Before he wrapped his headlining concert Thursday night at the Hollywood Palladium, Fetty Wap wanted to lead the packed crowd through a singalong.
“I want to do my favorite song,” the New Jersey rapper — real name Willie Maxwell — announced before his DJ fired up “Jugg,” one of the many melodic bangers that filled his self-titled debut.
The crowd couldn’t get lost in the music, though.
Instead of a bouncy singalong moment, the 100 or so fans that hugged the lip of the stage were forced to part like the Red Sea after a melee erupted. As a group of men punched and stomped each other, the nearby crowd nervously stood still (well, those who didn’t jump in and hurl their limbs toward any and everyone).
Fetty stood onstage, not discouraging the fighting but patiently waiting for it to cease as the track played his vocals in the background.
Sadly, it wasn't the first altercation of the night; we heard multiple accounts of fans seeing a woman bleeding in front of the venue, having been slashed by another concertgoer.
A rowdy fight breaking out at a rap show certainly isn’t revelatory. However, there is certainly something to be said when a brawl is one of the more memorable moments of the night.
That Fetty decided to dub his show the “Welcome to the Zoo” tour grew with irony as the night went on -- although it would have been more apt to give the show a circus theme.
And like any great circus, it was the side acts that were worth watching. And goodness, were there many on Thursday.
Almost immediately it became clear the night was going to be a bit of a mess. When I arrived to the Palladium there were two young ladies in hysterics.
"One of our friends is in the hospital for being too passionate and now we all have to go to Cedars-Sinai," one of the girls slurred into her cellphone. The other was unsuccessfully pleading with security to be allowed back in to find their friends, who ditched them when security tossed their friend out.
Drunk teenagers and college kids were to be expected of a show that featured Fetty Wap and main opening act Post Malone -- two rappers whose entire existence wouldn't be possible without social media, YouTube and Soundcloud.
At 24, Fetty is one of the hottest rising rappers out there right now -- almost exclusively off the strength of his viral smash “Trap Queen.” The ballad from a drug dealer to a lady who cooks product with him became the most unlikely pop hit in ages thanks to its minimal, synth-heavy trap beat, catchy melody and his wobbly, digitally enhanced singing.
And he stuck tightly to the winning formula of “Trap Queen” for his 2015 debut, which kept him from the pits of one-hit-wonder-dom.
His set at the Hollywood Palladium should have been a victory lap, given the show came on the day his debut was officially certified platinum, an almost unheard--of feat for artists whose name doesn’t begin with Adele or end with Swift.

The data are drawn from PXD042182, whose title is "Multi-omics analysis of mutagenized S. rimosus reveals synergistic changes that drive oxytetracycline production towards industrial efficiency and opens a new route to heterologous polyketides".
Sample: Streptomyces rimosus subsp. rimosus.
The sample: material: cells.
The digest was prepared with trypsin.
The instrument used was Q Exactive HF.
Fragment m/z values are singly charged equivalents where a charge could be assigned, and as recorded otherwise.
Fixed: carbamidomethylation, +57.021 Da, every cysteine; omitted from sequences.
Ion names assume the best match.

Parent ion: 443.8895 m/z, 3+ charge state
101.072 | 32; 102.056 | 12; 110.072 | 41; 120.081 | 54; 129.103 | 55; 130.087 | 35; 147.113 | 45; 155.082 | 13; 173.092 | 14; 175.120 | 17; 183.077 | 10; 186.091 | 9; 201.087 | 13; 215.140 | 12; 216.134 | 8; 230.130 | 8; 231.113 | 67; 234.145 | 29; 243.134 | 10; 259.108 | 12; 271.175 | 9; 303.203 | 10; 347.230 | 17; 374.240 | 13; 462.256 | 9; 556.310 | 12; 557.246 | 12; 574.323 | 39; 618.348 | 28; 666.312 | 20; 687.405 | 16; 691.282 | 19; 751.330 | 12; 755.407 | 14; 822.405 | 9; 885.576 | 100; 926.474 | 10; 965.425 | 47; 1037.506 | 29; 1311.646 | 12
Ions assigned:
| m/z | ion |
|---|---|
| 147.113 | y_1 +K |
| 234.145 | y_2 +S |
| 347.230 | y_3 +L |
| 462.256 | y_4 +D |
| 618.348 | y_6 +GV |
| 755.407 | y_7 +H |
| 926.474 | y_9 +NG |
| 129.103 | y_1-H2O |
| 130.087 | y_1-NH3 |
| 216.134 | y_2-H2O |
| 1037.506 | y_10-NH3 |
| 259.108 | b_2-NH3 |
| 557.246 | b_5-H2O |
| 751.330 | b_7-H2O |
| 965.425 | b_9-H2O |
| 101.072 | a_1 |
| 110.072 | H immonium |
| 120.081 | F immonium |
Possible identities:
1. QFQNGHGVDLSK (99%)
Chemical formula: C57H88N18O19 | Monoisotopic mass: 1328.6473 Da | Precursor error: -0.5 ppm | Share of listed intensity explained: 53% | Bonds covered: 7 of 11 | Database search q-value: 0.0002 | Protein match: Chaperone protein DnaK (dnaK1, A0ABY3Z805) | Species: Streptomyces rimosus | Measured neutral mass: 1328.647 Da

While Fetty is a charismatic, albeit unpolished, performer, his decision to surround himself with such a messy setting turned those blemishes into distractions.
While it’s commendable he brought along artists from his own RGF Productions imprint, subjecting the crowd to a near-parade of equally unpolished artists performing along to tracks felt cruel to everyone involved.
And when Fetty finally emerged, sometime after 11 p.m. after hours of forgettable openers -- it’s worth noting the show had an exceptionally high volume of woozy underage fans (it made the bar line short, though, since they pre-gamed before they got in) -- he shared the stage with more than a dozen hype men.
The crowd didn’t seem to care that Fetty wasn’t the star of his own tour as they sang every line back to him.
But what a zoo the evening was.
One side of the stage was overpopulated by so many hangers-on that a chunk of it was covered with black draping. Losing that kind of real estate would have limited the production, had there actually been one.
But it didn’t matter, though, as the stage was literally crammed with people who served no purpose other than to be seen.
His hypemen worked overtime to suck away attention from him, jumping about onstage, tossing water on the crowd, running back and forth around the rapper while adding approximately nothing to the music -- which came from prerecorded tracks spun by a DJ.
How the DJ focused as a trio of beauties in matching white furs slinked and twerked around him is remarkable in itself.
Fetty spent the set cycling through his hits and album tracks without much engagement. But why did he need to do the heavy lifting, when there were so many people on the stage willing to boost his presence with theirs?
Closing with “Trap Queen” offered Fetty one true moment at being the real ringmaster to the circus he created. It’s just too bad the animals had already stunk up the place.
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